It immediately received many good reviews — but also a few chastising it as obscene. Public controversy began to accumulate around the book. The New York Society for the Suppression of Vice brought charges against Jurgen. The legal affair dragged on for two years, a continuing headache for Cabell and his publisher, during which time sales of the book were suppressed, black-market copies flourished, and McBride and Cabell lost tons of money. Ultimately, the court case was decided in Cabell’s favor, and Jurgen would go on to receive many future editions, including one with beautiful illustrations by Frank Papé.
But as Cabell’s biographer MacDonald says, “Jurgen…would become an alter-ego, with a life of its own,” threatening to “overshadow” its creator.
Cabell would continue onward to write many more fine books, most fitting into the grand continuity of The Biography of Manuel, some fully as robust and sprightly and deftly assembled as Jurgen. But the crystallization of his style and concerns in this famous volume, and its inextricable links to a certain historical period and milieu as a seven-days wonder, ensured that as the decades passed, Cabell would be more and more seen as a fusty figure no longer relevant to contemporary literature. And in fact to counter this perception, Cabell would take a course familiar even nowadays: changing his byline. In 1932, he became merely “Branch Cabell” on his books, seeking to put the faded forty-year-old author of Jurgen far off to the side.
The author’s chef-d’oeuvre had metaphorically become a poisoned shirt he was doomed to wear.
But like Jurgen, he wore it gaily, boldly, and with élan.
Our novel opens with our middle-aged hero, Jurgen, erstwhile poet and regret-laden practicing pawnbroker, misplacing his termagant wife Lisa in a rather inconvenient fashion. Jurgen happens to utter praise for the Devil, whereupon a mysterious figure arises to greet him in the road. Jurgen then mildly inveighs against his wife to the dark stranger, and when he returns home, Lisa is nowhere to be found. This condition impels Jurgen to set out on a quest for her. One of the first things that happens to him is a meeting with a centaur named Nessus, who lends Jurgen a glittering shirt. This garment is the famous poisoned tunic of Greek myth that killed Hercules.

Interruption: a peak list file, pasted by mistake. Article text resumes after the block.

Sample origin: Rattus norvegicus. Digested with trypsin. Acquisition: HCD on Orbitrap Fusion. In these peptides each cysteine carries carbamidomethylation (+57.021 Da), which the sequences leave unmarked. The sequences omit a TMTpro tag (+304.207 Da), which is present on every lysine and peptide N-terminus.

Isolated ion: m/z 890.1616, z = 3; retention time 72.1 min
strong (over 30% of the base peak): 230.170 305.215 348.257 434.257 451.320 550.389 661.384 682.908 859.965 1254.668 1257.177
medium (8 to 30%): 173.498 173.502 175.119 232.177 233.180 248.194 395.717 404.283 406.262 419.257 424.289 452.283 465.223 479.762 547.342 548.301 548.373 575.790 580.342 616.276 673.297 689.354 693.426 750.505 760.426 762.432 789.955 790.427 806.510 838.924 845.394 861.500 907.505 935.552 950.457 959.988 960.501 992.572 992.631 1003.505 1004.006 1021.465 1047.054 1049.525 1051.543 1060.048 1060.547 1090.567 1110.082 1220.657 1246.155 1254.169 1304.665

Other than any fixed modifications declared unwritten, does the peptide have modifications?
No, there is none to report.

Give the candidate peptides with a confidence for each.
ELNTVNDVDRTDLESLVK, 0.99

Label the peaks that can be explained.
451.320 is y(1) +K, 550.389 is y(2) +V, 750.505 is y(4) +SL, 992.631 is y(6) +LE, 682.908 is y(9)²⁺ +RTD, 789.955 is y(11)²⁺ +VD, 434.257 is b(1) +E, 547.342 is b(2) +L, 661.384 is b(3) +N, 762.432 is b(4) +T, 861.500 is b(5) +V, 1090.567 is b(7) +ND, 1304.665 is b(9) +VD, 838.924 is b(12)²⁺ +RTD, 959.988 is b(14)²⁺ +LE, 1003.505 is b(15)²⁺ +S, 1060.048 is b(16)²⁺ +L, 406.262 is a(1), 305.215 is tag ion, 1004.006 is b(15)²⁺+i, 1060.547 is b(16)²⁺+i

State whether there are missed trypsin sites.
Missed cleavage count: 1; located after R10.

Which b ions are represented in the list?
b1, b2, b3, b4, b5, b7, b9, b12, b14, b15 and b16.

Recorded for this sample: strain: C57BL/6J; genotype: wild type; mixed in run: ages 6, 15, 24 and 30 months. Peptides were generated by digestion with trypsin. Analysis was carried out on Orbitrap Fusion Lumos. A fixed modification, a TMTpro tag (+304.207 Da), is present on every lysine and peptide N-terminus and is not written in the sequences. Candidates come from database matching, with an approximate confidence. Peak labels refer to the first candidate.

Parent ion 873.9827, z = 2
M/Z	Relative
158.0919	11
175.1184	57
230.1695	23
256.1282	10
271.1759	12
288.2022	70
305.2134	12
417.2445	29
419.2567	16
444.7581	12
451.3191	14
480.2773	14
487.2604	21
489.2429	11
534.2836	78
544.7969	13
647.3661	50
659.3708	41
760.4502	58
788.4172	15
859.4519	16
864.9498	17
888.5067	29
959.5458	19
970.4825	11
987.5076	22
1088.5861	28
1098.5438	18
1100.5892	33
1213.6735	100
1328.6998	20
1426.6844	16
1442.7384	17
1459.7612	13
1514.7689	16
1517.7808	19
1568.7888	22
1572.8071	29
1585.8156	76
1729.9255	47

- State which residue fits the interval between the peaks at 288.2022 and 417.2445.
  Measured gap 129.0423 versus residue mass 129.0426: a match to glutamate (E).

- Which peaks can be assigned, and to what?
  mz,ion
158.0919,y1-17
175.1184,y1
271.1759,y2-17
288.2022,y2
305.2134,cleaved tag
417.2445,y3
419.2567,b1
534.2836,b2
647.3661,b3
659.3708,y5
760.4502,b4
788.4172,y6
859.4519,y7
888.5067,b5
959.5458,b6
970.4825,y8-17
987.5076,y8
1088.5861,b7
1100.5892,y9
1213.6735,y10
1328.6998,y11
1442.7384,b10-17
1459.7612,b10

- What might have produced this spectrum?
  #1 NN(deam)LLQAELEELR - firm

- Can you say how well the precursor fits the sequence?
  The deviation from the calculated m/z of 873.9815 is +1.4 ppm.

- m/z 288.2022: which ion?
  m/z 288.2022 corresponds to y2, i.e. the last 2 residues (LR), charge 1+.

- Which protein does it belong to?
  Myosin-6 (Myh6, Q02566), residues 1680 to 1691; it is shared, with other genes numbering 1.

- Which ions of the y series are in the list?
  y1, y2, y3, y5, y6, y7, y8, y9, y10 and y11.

But amazingly, Jurgen flourishes beneath the shirt’s lurid embrace, does not die. The magical vestment allures and impresses others he meets. His nature, in short, transforms what was fatal to a simple-minded warrior like Hercules. The malice and vengeance inherent in the Centaur’s curse is negated by a kind of invulnerable poetic cast of mind. One is reminded — and appropriately so, given Cabell’s vast erudition on display in this book — of a quote from the Buddhist Dhammapada: “He who has no wound on his hand may touch poison with his hand; poison does not affect one who has no wound; nor is there evil for one who does not commit evil.”
Recall that the subtitle of Jurgen is “A Comedy of Justice” and that Jurgen’s code phrase for indulging in sex is “to deal fairly” with his paramours. As greedy and self-serving as he might be, he does indeed commit no injustice.
Clad in this shirt, restored to his youth, his shadow endowed with a grotesque life of its own, eventually hefting King Arthur’s sword Caliburn, Jurgen embarks on the most fantabulous series of picaresque adventures, lasting a year and full of social satire, seduction and sardonicism.
He has a chance to woo once again the lost perfect girl of his young manhood, Dorothy.
He becomes famed Guenevere’s lover before Arthur and Lancelot.
He is established as co-regent of Cocaigne with the goddess Anaïtis.
He marries a hamadryad named Chloris and lives in her tree.
He is exiled to Hell and escapes to Heaven.
Finally, he meets the creator of the universe, Koshchei the Deathless, and bargains for his ultimate fate.
This small account barely begins to cover the startling amount of vivid incident in this generously overstuffed book. Cabell claimed to have put every narrative idea he had during the writing of Jurgen into the novel. (This strategy has often produced sui generis books. For instance, Damon Knight reports in In Search of Wonder  that this was the same tactic adopted by Charles Harness for his baroque Flight into Yesterday .)